238 total views, 1 views today
AMPC: The days of our years are threescore years and ten (seventy years)—or even, if by reason of strength, fourscore years (eighty years); yet is their pride [in additional years] only labor and sorrow, for it is soon gone, and we fly away.
CEB: We live at best to be seventy years old, maybe eighty, if we’re strong. But their duration brings hard work and trouble because they go by so quickly. And then we fly off.
ESV: The years of our life are seventy, or even by reason of strength eighty; yet their span is but toil and trouble; they are soon gone, and we fly away.
EXB: Our lifetime is [L The days of our years are] seventy years or, if we are strong, eighty years. But ·the years are full of [L their pride are] ·hard work [toil] and ·pain [trouble; Eccl. 1:2]. They pass quickly, and then we ·are gone [L fly away].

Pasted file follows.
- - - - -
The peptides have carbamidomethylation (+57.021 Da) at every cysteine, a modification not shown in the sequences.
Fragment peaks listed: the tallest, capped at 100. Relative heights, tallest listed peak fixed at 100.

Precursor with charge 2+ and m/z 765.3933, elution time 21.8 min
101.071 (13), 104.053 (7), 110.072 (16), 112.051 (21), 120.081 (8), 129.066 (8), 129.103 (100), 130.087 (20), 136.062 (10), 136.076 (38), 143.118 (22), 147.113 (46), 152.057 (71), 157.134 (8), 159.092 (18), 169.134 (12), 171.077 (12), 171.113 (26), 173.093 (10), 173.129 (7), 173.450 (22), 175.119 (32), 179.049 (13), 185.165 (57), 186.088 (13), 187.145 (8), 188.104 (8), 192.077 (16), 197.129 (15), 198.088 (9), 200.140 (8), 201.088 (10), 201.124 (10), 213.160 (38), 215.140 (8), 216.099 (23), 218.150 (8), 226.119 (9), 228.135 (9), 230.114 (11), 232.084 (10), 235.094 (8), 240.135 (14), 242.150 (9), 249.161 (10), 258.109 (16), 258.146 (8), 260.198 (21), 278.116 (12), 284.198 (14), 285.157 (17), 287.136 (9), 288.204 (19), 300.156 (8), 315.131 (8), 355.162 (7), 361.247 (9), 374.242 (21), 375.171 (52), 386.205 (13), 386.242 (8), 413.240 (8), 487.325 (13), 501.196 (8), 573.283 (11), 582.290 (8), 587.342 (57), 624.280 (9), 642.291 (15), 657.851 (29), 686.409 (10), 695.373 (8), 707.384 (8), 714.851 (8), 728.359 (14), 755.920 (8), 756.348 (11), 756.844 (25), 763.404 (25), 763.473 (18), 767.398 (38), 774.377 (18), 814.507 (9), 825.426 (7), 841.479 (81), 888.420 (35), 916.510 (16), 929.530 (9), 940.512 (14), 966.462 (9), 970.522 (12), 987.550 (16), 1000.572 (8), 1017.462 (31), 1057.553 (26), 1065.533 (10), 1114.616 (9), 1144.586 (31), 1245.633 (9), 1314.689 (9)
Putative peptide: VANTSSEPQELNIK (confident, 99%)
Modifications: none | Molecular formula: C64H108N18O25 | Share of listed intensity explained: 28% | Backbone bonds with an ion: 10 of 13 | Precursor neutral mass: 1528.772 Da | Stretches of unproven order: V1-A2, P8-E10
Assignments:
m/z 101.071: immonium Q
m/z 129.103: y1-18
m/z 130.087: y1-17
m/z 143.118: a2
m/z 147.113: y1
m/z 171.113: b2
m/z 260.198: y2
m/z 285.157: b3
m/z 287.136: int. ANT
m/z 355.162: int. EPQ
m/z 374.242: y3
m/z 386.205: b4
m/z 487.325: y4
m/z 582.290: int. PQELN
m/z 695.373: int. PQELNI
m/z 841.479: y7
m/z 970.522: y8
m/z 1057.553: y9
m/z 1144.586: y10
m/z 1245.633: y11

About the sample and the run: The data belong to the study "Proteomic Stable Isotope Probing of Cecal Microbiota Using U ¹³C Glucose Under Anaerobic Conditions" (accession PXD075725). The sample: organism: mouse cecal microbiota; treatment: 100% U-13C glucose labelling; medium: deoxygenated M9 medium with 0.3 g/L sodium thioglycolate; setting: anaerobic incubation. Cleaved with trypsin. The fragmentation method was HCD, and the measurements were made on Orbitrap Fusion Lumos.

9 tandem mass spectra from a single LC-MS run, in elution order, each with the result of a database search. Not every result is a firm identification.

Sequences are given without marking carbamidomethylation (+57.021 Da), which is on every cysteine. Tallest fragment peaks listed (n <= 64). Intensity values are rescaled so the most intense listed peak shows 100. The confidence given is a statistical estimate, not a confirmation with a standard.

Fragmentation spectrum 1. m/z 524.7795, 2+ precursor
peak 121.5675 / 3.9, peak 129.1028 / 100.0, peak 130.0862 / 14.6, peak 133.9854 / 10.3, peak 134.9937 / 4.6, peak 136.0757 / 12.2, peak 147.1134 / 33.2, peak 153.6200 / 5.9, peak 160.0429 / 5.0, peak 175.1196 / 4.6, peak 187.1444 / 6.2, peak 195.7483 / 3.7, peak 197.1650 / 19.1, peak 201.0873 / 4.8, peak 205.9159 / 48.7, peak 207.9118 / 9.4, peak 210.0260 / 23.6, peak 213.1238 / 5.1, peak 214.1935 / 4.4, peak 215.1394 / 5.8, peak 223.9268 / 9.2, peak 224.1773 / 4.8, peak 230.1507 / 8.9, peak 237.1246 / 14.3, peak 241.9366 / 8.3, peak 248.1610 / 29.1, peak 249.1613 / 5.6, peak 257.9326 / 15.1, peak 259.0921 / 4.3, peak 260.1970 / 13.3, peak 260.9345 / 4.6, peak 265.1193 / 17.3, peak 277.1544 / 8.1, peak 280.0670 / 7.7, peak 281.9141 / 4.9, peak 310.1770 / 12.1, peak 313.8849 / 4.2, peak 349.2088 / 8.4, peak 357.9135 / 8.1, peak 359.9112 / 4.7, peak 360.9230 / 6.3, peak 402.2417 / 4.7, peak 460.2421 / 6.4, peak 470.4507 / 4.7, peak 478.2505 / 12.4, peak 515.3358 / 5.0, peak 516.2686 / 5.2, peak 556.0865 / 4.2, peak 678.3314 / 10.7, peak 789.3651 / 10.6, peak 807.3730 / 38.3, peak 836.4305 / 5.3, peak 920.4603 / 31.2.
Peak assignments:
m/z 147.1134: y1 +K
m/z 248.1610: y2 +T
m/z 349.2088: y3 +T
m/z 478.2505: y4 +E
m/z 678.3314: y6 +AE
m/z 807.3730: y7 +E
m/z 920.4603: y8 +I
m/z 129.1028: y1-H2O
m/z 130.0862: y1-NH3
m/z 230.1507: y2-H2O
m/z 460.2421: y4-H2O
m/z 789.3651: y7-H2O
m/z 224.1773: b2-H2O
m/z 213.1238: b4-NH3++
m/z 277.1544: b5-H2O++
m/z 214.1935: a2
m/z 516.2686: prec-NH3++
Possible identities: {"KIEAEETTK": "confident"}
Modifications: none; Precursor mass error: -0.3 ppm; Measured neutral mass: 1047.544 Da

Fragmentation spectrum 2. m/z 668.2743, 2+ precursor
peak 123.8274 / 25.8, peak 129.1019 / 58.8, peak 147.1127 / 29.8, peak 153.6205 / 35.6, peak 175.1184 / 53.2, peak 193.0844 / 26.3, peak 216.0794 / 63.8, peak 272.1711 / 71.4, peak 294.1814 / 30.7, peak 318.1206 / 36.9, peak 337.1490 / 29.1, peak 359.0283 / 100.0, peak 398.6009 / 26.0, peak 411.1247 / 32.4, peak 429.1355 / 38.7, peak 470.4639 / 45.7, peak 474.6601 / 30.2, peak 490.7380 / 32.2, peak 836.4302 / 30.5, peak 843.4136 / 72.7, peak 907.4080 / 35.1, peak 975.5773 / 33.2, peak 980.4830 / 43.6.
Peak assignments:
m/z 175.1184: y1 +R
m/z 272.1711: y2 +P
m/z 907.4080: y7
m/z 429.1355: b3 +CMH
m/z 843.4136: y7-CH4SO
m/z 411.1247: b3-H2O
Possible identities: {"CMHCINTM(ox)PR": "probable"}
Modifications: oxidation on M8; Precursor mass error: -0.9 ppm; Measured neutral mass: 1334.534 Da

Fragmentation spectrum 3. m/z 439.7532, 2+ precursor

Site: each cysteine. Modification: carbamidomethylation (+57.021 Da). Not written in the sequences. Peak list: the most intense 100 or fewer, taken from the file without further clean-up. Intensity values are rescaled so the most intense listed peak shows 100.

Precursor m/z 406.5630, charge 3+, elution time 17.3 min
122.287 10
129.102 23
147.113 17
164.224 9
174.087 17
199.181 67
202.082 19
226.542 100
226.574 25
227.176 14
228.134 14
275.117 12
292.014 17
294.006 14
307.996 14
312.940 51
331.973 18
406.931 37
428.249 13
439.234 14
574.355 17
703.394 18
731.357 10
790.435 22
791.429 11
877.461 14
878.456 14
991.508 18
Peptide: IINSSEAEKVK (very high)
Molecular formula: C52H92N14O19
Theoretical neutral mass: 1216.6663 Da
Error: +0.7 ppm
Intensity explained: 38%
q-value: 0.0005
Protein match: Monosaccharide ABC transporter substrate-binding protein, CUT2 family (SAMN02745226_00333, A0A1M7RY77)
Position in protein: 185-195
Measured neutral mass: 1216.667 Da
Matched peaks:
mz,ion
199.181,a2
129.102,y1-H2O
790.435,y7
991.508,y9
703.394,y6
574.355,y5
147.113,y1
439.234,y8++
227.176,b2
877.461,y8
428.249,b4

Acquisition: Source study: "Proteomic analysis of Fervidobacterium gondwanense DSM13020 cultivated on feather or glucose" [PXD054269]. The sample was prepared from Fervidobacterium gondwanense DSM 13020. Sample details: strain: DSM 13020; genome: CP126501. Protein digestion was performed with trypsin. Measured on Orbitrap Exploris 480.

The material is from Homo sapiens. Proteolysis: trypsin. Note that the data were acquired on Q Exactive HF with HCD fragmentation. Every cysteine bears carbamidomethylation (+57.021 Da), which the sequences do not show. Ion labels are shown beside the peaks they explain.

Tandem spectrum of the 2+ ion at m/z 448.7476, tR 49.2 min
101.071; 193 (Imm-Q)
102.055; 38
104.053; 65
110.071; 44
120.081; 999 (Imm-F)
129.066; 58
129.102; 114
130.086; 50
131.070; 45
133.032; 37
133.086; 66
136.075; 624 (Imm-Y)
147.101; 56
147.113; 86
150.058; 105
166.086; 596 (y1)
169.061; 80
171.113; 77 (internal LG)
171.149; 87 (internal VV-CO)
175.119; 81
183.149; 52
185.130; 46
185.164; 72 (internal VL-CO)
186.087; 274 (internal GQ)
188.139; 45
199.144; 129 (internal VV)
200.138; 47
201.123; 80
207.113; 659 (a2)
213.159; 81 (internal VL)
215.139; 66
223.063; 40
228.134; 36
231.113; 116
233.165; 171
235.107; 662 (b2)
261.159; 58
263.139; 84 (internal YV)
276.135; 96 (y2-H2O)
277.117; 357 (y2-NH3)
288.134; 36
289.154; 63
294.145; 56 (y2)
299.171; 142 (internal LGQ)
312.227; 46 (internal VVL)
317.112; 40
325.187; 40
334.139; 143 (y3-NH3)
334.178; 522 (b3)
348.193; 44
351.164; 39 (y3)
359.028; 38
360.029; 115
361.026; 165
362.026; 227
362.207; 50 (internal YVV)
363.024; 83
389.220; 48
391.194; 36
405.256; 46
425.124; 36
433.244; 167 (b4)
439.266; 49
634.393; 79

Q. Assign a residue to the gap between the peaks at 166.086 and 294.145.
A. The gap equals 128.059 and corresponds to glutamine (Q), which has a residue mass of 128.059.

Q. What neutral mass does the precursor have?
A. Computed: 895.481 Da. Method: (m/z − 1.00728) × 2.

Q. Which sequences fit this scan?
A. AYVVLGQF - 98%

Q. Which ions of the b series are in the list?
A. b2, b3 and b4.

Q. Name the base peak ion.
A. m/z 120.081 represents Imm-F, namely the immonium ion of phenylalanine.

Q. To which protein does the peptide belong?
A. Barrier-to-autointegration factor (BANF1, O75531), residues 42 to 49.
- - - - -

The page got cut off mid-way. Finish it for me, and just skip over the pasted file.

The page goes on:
GW: Each of us lives for 70 years— or even 80 if we are in good health. But the best of them bring trouble and misery. Indeed, they are soon gone, and we fly away.
GNT: Seventy years is all we have— eighty years, if we are strong; yet all they bring us is trouble and sorrow; life is soon over, and we are gone.
TLB: Seventy years are given us! And some may even live to eighty. But even the best of these years are often empty and filled with pain; soon they disappear, and we are gone.
NET: The days of our lives add up to seventy years, or eighty, if one is especially strong. But even one’s best years are marred by trouble and oppression. Yes, they pass quickly and we fly away.